Sunday, 25 June 2017
Jerome Robbins: a celebration | Australian Ballet
Written by Stephanie Glickman   
Friday, 13 June 2008 09:34
Jerome Robbins: a celebration | Australian BalletLeft - Amber Scott & Adam Thurlow. Cover - Lucinda Dunn & Damien Welch. Photos - Justin Smith

The Australian Ballet
fans may not agree with me, but I always think that the company looks their best doing modern ballets rather than the full length classical numbers. Jerome Robbins – a celebration is no exception. It’s a program of four works by the major choreographer, three from the 1950s and one from the 1990s. While there is not huge chronological variety, each work has a very different look and feel and makes for a diverse collection. With roots in both the American ballet and Broadway worlds, Robbins’ wide popular appeal is easy to see. There’s often a narrative/character-based edge, comedy or, at the least, some high drama.

That’s the case in this collection. It opens with The Cage, a vampy world of predatory female spiders honing in on their male victim. To Igor Stravinsky’s Concerto in D for String Orchestra and against a spider web set, the movement is a ballet/contemporary cross-over, with high kicks and modern contractions mixed in with more balletic duets. The choreography is fast and furious, almost grotesque at times, with its over-extended lines and sinewy shapes. The cast had good command of the technical requirements of the style and Robyn Hendricks, as The Novice, was a standout.

In contrast, Afternoon of a Faun, set in a dance studio and playing on the self-love of a male dancer and the female nymph (ballerina) who comes to seduce him, is a softer love duet. It’s filled with sublimated passion and no small amount of narcissism. Luke Ingham is a taut and toned Faun, preening in front of the mirror, arching his back like a cat and stretching his legs, ankles and feet. When Stephanie Williams enters upstage, a power play begins. Robbins takes his inspiration from Nijinsky, but firmly places his duet in a contemporary environment. Exoticism is replaced with realism and its boxy dance studio setting (designed by Jean Rosenthal) evokes perfectly the self-obsessed world of the ballet dancer.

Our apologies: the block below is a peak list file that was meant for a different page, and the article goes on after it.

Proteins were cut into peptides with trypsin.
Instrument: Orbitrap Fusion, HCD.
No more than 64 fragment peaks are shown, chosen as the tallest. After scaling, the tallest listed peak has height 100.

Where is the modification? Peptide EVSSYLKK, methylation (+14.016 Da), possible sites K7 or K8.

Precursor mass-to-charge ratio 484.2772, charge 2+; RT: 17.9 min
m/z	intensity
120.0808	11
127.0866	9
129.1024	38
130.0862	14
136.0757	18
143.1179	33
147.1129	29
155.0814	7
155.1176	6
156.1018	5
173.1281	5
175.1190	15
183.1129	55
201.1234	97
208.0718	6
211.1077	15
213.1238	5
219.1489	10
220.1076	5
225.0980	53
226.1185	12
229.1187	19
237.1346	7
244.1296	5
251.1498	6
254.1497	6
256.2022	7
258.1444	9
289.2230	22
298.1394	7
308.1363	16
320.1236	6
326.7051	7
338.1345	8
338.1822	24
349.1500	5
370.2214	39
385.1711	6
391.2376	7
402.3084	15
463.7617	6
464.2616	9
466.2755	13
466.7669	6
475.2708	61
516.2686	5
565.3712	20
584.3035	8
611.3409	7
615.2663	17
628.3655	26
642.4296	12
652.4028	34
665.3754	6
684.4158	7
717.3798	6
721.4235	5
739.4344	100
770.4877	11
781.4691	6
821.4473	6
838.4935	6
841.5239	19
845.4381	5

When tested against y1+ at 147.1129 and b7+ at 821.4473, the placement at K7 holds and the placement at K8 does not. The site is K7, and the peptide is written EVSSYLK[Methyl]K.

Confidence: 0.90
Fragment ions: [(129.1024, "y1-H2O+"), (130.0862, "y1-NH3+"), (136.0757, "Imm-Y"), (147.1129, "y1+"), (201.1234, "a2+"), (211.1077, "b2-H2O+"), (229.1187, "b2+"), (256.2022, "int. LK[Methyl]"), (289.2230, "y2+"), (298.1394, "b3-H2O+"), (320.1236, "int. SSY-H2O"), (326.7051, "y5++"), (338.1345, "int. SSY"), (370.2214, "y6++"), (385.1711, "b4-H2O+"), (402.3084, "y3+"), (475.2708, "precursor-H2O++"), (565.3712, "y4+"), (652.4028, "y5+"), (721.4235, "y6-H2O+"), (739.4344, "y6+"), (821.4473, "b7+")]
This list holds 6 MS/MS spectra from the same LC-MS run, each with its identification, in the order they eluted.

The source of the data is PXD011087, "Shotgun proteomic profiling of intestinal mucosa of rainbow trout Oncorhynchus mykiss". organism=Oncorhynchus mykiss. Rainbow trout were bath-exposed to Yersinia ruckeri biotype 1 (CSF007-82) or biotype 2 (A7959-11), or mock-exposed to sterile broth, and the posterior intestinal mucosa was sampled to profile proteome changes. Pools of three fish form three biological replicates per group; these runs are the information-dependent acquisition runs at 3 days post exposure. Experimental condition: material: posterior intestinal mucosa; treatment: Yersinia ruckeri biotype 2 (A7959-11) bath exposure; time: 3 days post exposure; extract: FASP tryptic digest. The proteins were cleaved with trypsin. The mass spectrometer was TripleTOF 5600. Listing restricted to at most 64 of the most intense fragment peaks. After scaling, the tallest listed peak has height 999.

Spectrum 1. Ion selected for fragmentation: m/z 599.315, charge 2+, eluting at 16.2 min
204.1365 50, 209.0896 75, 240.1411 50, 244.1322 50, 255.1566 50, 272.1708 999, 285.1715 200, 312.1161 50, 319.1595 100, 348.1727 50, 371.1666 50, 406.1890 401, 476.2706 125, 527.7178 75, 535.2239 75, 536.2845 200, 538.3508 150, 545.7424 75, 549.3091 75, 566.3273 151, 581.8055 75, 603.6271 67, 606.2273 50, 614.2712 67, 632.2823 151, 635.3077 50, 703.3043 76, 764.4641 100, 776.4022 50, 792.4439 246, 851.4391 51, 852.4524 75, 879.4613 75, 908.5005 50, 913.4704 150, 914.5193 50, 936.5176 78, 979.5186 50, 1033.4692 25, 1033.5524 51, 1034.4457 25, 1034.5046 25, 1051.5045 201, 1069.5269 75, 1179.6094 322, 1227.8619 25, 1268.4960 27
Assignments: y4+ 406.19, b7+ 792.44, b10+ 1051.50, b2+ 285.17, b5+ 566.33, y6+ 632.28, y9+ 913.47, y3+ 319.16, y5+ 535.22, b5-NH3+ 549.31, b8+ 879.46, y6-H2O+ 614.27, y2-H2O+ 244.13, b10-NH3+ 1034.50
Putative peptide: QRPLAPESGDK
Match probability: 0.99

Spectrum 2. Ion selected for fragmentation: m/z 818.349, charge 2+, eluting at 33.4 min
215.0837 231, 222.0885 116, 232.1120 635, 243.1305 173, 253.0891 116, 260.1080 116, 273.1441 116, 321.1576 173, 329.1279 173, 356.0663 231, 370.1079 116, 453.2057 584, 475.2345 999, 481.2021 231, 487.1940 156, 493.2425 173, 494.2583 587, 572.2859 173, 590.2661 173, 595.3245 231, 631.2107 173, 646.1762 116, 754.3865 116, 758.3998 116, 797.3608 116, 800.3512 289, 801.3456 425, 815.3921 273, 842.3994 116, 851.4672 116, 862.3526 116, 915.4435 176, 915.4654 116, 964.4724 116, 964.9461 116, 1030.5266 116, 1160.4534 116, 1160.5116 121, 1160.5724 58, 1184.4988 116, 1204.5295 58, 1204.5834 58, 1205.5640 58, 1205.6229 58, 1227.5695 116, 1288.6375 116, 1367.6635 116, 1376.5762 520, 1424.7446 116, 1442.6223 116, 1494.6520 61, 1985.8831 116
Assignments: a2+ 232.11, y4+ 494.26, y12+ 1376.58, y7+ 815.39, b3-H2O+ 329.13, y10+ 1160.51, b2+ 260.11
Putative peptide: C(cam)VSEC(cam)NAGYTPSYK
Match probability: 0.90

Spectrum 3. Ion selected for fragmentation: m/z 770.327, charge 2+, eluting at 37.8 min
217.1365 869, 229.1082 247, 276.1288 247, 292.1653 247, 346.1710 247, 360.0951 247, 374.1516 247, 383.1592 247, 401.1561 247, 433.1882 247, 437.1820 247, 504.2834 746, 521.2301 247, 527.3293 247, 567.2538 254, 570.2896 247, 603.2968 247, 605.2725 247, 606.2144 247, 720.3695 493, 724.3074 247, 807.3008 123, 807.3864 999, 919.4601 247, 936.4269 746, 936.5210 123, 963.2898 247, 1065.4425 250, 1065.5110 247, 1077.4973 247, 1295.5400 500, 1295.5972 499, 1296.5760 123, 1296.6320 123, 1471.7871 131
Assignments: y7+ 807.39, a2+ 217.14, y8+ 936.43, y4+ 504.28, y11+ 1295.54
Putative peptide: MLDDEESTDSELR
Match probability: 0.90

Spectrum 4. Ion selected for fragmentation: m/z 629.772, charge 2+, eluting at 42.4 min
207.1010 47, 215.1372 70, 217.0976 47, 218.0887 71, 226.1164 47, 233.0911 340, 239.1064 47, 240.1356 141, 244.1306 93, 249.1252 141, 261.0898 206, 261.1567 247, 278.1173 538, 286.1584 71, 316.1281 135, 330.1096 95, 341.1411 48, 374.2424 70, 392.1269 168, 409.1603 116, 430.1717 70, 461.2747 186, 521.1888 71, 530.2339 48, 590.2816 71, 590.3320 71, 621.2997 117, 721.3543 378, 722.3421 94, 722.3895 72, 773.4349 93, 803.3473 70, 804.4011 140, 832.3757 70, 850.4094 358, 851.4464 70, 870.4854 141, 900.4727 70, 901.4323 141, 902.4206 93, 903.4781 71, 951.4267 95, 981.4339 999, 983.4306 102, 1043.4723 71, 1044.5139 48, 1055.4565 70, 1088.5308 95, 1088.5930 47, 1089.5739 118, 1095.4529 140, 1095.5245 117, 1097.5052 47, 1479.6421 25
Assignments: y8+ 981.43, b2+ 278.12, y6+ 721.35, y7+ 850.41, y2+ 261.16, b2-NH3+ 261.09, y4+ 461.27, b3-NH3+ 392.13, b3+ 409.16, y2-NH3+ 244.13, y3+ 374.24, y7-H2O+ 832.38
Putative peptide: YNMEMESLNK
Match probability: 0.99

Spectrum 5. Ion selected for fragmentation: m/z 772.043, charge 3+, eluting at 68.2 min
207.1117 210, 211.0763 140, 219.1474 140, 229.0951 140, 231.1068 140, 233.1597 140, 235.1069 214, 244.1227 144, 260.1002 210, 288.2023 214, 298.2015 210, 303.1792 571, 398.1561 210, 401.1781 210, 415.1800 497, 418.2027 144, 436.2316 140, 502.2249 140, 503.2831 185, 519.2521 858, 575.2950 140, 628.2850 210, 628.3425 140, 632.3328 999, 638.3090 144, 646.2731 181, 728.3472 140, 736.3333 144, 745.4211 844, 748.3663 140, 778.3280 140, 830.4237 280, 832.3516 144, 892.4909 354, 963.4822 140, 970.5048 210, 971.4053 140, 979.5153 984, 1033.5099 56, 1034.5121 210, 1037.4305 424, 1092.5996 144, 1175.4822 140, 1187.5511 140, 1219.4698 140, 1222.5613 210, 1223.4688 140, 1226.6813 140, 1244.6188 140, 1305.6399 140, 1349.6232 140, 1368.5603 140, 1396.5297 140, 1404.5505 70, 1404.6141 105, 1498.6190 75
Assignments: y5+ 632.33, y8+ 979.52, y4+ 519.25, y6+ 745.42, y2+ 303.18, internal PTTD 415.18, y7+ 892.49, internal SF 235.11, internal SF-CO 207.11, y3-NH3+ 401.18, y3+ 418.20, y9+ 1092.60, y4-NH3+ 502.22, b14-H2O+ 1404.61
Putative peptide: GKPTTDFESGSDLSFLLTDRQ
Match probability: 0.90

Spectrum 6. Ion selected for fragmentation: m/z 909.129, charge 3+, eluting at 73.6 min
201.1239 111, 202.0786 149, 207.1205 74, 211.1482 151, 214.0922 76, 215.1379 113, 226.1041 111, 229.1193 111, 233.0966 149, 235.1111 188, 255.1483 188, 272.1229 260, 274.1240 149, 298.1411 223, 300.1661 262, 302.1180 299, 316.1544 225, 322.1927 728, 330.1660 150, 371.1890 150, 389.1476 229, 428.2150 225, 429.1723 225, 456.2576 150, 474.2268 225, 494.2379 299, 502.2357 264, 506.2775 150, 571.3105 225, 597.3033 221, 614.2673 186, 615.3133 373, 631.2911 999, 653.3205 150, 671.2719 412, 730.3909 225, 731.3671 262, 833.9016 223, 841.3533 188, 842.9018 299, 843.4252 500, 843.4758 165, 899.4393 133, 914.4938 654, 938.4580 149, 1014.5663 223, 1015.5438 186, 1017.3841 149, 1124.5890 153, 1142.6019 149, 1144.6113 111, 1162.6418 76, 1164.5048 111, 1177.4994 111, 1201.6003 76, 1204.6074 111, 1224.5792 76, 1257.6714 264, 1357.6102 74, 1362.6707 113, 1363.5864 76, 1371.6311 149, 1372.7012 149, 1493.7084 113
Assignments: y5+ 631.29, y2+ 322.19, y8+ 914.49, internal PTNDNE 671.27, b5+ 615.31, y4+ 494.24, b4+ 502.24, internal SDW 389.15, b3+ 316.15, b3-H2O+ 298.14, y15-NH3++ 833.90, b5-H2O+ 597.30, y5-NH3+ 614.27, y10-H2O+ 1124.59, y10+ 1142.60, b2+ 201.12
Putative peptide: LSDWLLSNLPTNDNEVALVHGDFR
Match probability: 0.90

More abstract is the newest work on the program - A Suite of Dances (1994). A red-clad male dancer and cellist share an empty stage tinged with a blue backdrop. Originally choreographed for Mikhail Baryshnikov, here the piece was danced by Andrew Killian. His interpretation and interplay with Johann Sebastian Bach’s Suite for Solo Cello, performed by cellist Louise McKay, had a pleasingly light and joyous quality. Big turns and ballet beats are broken up with controlled somersaults. Simple turn patterns are executed with a cool, reverential grace. It’s a dance work that encapsulates that idea of celebration in the season’s title – celebration of dance for its sheer beauty and musicality, highlighted by McKay’s integral presence on stage. It’s an enjoyable, easily digestible showcase piece.

Finishing the collection is The Concert, a slapstick ballet loosely based around an oddball audience attending a Chopin piano concert. Pianist Stuart Macklin sets the scene, formally marching onto stage, sitting down at his instrument and wiping a pile of dust off the keyboard. Dancers are various character types – the pushy ones, the paper rustlers, and the arguing couple. They turn into butterflies and dance comic steps. Macklin chases them with a butterfly net. The comic shenanigans come hard and fast and it’s a work that relies on hyper-acting and lots of hamming from the performers. It’s been a crowd pleaser for years and this weekend’s audiences also loved it. I’m in the minority here, but I’m not crazy for its over-worked, overt humour. Never-the-less, it made for a rousing finale to an aesthetically diverse showcase.

The Australian Ballet presents
Jerome Robbins – a celebration

Venue: the Arts Centre
Dates: 5 - 16 June 2008
Tickets: Adults $26 - $115
Bookings: 1300 136 166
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